Posted by Justin Rice December 7, 2011 03:05 PM
The Public Employee Retirement Administration Commission is appealing decisions made by both the Peabody District Court and the Suffolk Superior Court determining that Bettencourt is entitled to his $70,000-a-year pension.
“At a minimum the public has the right to expect that a police officer will refrain from committing a crime while on duty,” Judith Corrigan, PERAC’s acting general council said after the hearing at the State Appeals Court at the John Adams Courthouse in Boston.
Corrigan said the panel’s ruling on whether Bettencourt is entitled to his pension could take as long as 90 days.
In 2008, Bettencourt was convicted of 21 counts of obtaining unauthorized access to an online state human resources database. (It’s unclear how Bettencourt obtained the birthdays and social security numbers of 21 police officers needed to view their civil service promotional exam scores. His motives are also unclear.).
Later that year, the Peabody Retirement Board determined Bettencourt was entitled to his pension because the conviction did not constitute violations of the “law applicable” to his position. The Board sited a 1996 case (Gaffney v. Contributory Ret.) that set the precedent that criminal activity has to be connected with the office of position” in order for an employee to have their pension revoked.
In other words, the question before the court is whether Bettencourt could have been capable of committing the same crime if he was not a police officer
Assistant Attorney General Peter Sacks, who represented PERAC in court today, argued that Bettencourt could not have committed the crimes had he not used information available to him as a police officer.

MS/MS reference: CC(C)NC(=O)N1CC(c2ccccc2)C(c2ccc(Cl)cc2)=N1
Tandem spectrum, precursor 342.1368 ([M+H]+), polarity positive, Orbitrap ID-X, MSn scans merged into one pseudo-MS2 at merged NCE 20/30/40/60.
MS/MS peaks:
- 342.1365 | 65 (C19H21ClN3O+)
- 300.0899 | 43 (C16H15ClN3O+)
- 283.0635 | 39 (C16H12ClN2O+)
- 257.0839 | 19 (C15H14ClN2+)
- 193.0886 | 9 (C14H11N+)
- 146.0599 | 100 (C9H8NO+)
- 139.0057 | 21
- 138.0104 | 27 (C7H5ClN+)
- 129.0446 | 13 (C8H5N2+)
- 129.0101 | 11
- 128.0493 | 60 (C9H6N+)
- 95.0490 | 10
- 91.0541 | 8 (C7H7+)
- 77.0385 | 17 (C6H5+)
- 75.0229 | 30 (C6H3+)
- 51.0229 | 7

“Knowing who was taking the [promotional] exam was information privileged to him as a an officer,” Sacks argued in court.
Associate Justice Joseph A. Trainor also questioned how Bettencourt would have obtained the information if he wasn’t a police officer.
“Well that’s never been established in the record your honor,” Bettencourt’s lawyer, Paul T. Hynes, said during the hearing. “There’s nothing in the record establishing you had to be a police officer to commit this crime.”
“How would you get the social security numbers of 20 police officers?” Trainor fired back.
Hynes speculated that someone could’ve given them to him or he could have gotten them from a union roster.
“This was not a case of him being accused of manipulating scores, moving someone up or down,” Hynes said later in the hearing. “He was unfortunately a nosy individual.”
After the hearing, Bettencourt declined to comment.
Corrigan said if the panel decides in favor of PERAC than the case would likely go back to the Peabody District court to determine if Bettencourt’s pension being revoked is an appropriate punishment for his crimes.
“Many people when they forfeit their pension argue that it’s an excessive fine under the Eighth Amendment,” she said before adding. “[There would] have to be an analysis of the person’s life expectancy, the person’s beneficiaries’ life expectancy, actuary of tables; things that have not been developed in this record because Bettencourt has won twice before.”
Justin A. Rice can be reached at firstname.lastname@example.org.